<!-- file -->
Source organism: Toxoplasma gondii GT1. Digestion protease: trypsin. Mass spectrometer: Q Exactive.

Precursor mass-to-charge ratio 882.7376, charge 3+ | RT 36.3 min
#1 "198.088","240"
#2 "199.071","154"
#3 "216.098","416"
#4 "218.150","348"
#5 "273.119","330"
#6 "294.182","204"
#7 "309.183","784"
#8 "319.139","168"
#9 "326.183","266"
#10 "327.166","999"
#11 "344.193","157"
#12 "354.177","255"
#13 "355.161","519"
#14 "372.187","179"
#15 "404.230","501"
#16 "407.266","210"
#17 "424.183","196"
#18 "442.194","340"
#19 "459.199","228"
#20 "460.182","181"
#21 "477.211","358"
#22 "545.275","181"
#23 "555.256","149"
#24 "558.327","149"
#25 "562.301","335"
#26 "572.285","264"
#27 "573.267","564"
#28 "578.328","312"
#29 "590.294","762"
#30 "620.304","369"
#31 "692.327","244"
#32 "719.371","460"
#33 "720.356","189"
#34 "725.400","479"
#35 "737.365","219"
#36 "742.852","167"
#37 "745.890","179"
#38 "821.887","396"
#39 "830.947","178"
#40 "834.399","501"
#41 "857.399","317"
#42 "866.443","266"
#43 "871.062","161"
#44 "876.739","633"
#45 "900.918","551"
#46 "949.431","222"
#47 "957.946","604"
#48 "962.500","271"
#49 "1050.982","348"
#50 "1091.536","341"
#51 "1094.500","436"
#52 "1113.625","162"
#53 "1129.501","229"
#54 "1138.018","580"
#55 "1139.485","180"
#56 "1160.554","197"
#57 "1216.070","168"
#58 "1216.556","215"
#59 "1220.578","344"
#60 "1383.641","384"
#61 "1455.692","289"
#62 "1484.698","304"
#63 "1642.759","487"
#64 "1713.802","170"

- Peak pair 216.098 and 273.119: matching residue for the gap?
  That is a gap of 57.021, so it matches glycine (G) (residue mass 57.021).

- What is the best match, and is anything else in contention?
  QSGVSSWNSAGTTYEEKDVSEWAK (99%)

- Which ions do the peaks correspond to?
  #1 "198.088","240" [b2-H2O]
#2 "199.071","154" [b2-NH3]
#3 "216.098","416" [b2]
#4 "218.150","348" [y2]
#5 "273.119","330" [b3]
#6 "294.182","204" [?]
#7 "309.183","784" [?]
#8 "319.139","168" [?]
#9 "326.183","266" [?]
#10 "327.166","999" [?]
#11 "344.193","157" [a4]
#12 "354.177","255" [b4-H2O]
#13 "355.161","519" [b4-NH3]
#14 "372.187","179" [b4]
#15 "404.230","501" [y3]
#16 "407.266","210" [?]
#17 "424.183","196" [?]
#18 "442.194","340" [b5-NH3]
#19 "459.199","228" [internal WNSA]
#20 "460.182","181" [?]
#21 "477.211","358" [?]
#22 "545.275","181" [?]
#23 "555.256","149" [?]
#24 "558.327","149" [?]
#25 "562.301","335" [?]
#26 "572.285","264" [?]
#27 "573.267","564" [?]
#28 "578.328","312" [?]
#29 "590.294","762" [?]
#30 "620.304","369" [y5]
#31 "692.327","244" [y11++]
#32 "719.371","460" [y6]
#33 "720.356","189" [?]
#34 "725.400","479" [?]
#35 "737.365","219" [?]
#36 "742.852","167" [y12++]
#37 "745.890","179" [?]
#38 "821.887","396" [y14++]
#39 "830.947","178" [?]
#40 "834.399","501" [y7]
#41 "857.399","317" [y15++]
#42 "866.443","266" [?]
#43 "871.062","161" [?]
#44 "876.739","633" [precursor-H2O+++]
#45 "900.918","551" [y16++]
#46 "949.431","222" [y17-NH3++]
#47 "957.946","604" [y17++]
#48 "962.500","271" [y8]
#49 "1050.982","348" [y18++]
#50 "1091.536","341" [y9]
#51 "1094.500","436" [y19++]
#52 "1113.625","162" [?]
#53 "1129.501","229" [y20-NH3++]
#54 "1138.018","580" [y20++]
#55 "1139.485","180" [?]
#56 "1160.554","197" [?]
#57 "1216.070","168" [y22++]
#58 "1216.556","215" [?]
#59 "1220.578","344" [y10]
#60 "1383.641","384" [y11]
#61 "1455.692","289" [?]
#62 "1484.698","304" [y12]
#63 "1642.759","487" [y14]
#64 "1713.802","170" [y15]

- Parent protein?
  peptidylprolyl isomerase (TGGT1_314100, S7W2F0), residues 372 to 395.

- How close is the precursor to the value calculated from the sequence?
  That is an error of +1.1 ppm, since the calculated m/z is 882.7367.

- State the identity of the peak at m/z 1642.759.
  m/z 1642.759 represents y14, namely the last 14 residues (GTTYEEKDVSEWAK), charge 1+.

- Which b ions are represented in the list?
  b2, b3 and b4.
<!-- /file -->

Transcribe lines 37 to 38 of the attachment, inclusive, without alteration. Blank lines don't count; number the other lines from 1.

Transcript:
#35 "737.365","219"
#36 "742.852","167"